The book itself is excellent, although very intense. Eye-opening about the extent of violence against women and girls, and inspiring in terms of the stories of people who have challenged the status quo and brought about important changes.
However, be aware that this unabridged book is abridged in some places. I was reading along in my Kindle version, while listening, only to discover that a section of text was left out. At the end of Chapter 4, the print version has this text included in the last paragraph, but it is eliminated from the Audible version: "In 2009, Mukhtar married a policeman who had long pleaded for her hand. She became his second wife, making Mukhtar an odd emblem of women's rights, but the marriage proceeded only after the first wife convinced Mukhtar that this was what she genuinely wanted. It was another unusual chapter in an unusual life."
I haven't been comparing the print and Audible versions systematically, but now I'm wondering what else was eliminated (censored?). If the book were listed as abridged, I would have no problem with text being left out. But the fact it's identified as unabridged and then eliminates text makes me angry and mistrustful of other Audible books. Add to this the fact that the text that was eliminated contains content that would be uncomfortable to many Western, Christian sensibilities and I get even more angry. Is someone censoring Audible's books?
Knowledge is knowing the way. Wisdom is looking for an alternative, more interesting road to get there. Audiobooks are that road.
Women are the most under utilized resource in third world countries. By bringing you personally into each of the girl's lives, and describing in great detail each story as it unravels, you become entwined in their circumstance. You wonder if each one lives, dies or prospers through their terrifying story. Nick Kristof and Sheryl WuDunn bring the plight of injustice and brutality of women in third world countries to your heart and mind through first hand experiences. You will read about sex trade and how the men who run the brothels keep the girls addicted to drugs, about gang rapes which often end up in mutilation, causing fistulas where feces and urine can no longer be contained, about lack of health facilities, birth control and education. You will read about violence and abuse of wives, not only by their misogynistic husbands, but also by their mothers in law, and you will understand what FGM is (female genital mutilation or "cutting").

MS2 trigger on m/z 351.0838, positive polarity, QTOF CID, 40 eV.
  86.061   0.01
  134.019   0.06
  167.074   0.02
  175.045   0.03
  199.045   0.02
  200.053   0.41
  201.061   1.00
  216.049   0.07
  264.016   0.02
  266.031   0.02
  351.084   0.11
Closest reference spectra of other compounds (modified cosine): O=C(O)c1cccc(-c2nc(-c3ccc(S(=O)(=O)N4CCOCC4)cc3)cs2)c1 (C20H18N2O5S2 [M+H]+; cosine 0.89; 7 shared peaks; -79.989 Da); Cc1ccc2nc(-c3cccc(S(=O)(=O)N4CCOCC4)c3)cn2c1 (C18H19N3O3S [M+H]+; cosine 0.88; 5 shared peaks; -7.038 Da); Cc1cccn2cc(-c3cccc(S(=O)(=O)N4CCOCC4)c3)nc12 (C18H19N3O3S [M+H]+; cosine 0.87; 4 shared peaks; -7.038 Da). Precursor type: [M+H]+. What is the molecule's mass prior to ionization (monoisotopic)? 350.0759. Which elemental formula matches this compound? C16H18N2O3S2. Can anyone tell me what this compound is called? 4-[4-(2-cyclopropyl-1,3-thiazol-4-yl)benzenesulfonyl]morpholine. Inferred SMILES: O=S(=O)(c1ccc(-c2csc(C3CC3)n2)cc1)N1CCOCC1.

This is not an easy book to get through, it is hard and real life, but not without at least giving you some hope to help. What I took away from this, is even I can make a difference. The authors explain in detail about micro financing and how you can loan small amounts of money, which will empower women to rise above their situations. They give examples of organizations who pair you up with real people so you can see first hand your positive results. Through Organizations like Kiva, Women for Women Int., Heifer Int., Girls Learning Int., American Jewish World Service and many others, you can actually make a difference in someone's life. When I was finished, I couldn't wait to do my part. In summary, although this book is enlightening, it is also preachy, but without bringing these stories into your soul, and tugging at your conscience and heart strings there would be no change in the world....change that is so badly needed.